Ten Fun Facts About Jerome “Jerry” David “J.D.” Salinger

  1. In 1930 at Camp Wigwam, in Harrison, Maine, an eleven-year-old Salinger was voted the most popular actor by his peers and counselors. To go along with his impressive childhood acting chops, Salinger claimed he was the only one able to play Holden Caulfield in a movie adaptation.
  2. In 1937, J.D. Salinger left NYU in the spring of his freshman year to pursue the meatpacking business in Vienna, because of his poor midterm grades and his father’s advice.  Salinger eventually took a course in writing short stories at Columbia University in 1939, where he became friends and gained a mentor in his professor, Will Burnett.

  3. On December 8, 1980 John Lennon was assassinated by Mark David Chapman. After murdering Lennon, Chapman was said to have pulled out Catcher in the Rye, and later claimed the novel gave inspired him. Also, John Hinkley Jr., attempted assassin of Ronald Reagan, claimed to have been inspired by Catcher as well.

  4. January 27, 2060 is the first day that J.D. Salinger’s story, “Ocean Full of Bowling Balls,” can be legally published. Salinger decided that his prequel to Catcher in the Rye would be published fifty years after his death, immediately following his withdrawal of the short story from being published in Harper’s Bazaar. Salinger intended for readers to be required to go to the Princeton University Library in order to read this epistolary story, which contained letters written from Holden Caulfield to his younger brother Kenneth, or Allie. There the reader would have to check in with the librarian, turn in two forms of ID, and be supervised while reading the story in a special closed-door reading room. In 2013, a collection of three short stories Salinger did not want published showed up again online. One of which is Ocean Full of Bowling Balls.

  5. At one point, Salinger said writing was for him like meditation. Salinger wrote every day for the last forty-five years of his life without publishing anything.

  6. Salinger made a schedule for more of his work to be published between 2015 and 2020. There  are five novels to be released involving Franny and Zooey Glass and a small number of novels strictly on his own life, one of which is a book concerning eastern faiths.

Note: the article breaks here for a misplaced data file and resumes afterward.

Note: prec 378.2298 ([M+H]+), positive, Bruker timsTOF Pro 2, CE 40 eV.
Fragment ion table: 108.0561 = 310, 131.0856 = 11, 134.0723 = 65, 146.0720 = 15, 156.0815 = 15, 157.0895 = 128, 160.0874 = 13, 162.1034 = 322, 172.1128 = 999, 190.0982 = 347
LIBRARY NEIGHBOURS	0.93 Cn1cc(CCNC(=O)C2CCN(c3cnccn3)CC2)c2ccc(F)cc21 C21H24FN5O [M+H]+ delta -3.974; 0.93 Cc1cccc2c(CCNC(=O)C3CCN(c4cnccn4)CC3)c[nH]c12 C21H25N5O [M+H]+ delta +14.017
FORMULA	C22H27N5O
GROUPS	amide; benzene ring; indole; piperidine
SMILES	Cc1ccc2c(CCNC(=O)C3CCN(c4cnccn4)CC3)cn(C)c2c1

7. J.D Salinger’s first wife, Sylvia Welter, was a Gestapo informant in Germany while he was in the army. She moved with him to America and the marriage lasted eight months. Purpotedly, he announced their separation (caused by Salinger learning of her involvement with the gestapo) by putting a plane ticket to Germany on her plate in the morning. His daughter said that he referred to Sylvia ever after as “Saliva”. Bonus fact: he was half-Jewish

  8. Claire Douglas and J.D. Salinger married February 17, 1955. Douglas was Salinger’s second wife. Their respective ages were nineteen and thirty-six. The couple had two children and eventually divorced, due to Douglas’ deteriorating mental health caused by her unhappy marriage. Salinger also had a nine-month fling with Yale freshman, Joyce Maynard. Joyce Maynard made the choice to not attend her sophomore year at Yale to live with Salinger. The relationship ended because fifty-three-year-old Salinger believed he was too old for having more children.

  9. A man of many religions, Zen Buddhism, Hinduism, Christian Science and Scientology were all said to be practiced by Salinger over the course of his life. He also believed in yoga and a macrobiotic diet.

  10. J.D Salinger was invited to give a guest lecture in 1949 at Sarah Lawrence College in Bronxville, New York. After the lecture, he vowed to never exhibit himself in the same way again.

Works Cited

Alexander, Paul. “J.D. Salinger’s Women.” New York Entertainment. New York Magazine,    February 9, 1998. Web. October 19, 2014.

Chappell, Bill. “New Salinger Books Will Arrive in 2015, Authors Say.” The Two-Way. National Public Radio, August 26, 2013. Web. October 19, 2014.

Colbert, Stephen. “Better Know a Salinger.” Colbert Nation. Comedy Partners, September 10, 2013. Web. October 22, 2014.

“J.D. Salinger: Timeline of Major Events.” American Masters. Public Broadcasting Service,         January 15, 2014. Web. October 19, 2014.

Kakutani,  Michiko. “Peering Into a Reclusive Life.” The New York Times. The New York Times Company, February 10, 2011. Web. October, 22, 2014.

Medicus, Thomas. “J.D. Salinger’s Psychological Catastrophe.” The Boston Globe. Boston     Globe Media Partners, March 23, 2014. Web. October, 22, 2014.

Nash, Jackie. “J.D. Salinger: 6 Things You Didn’t Know.” Bio. A&E Television Networks,     September 6, 2013. Web. October 22, 2014.

Pontz, Zach. “New Book Claims J.D. Salinger Divorced First Wife After Learning She Worked for Gestapo.” The Algemeiner. Algemeiner, September 3, 2013. Web. October 22, 2014.

Slawenski, Kenneth. “J.D. Salinger Timeline.” Dead Caulfields. Slawenski, Kenneth, n.d.. Web. October, 22, 2014.

“15 Revelations from New J.D. Salinger Biography.” The Daily Beast. N.p., October 2, 2013.     Web. October 19, 2014.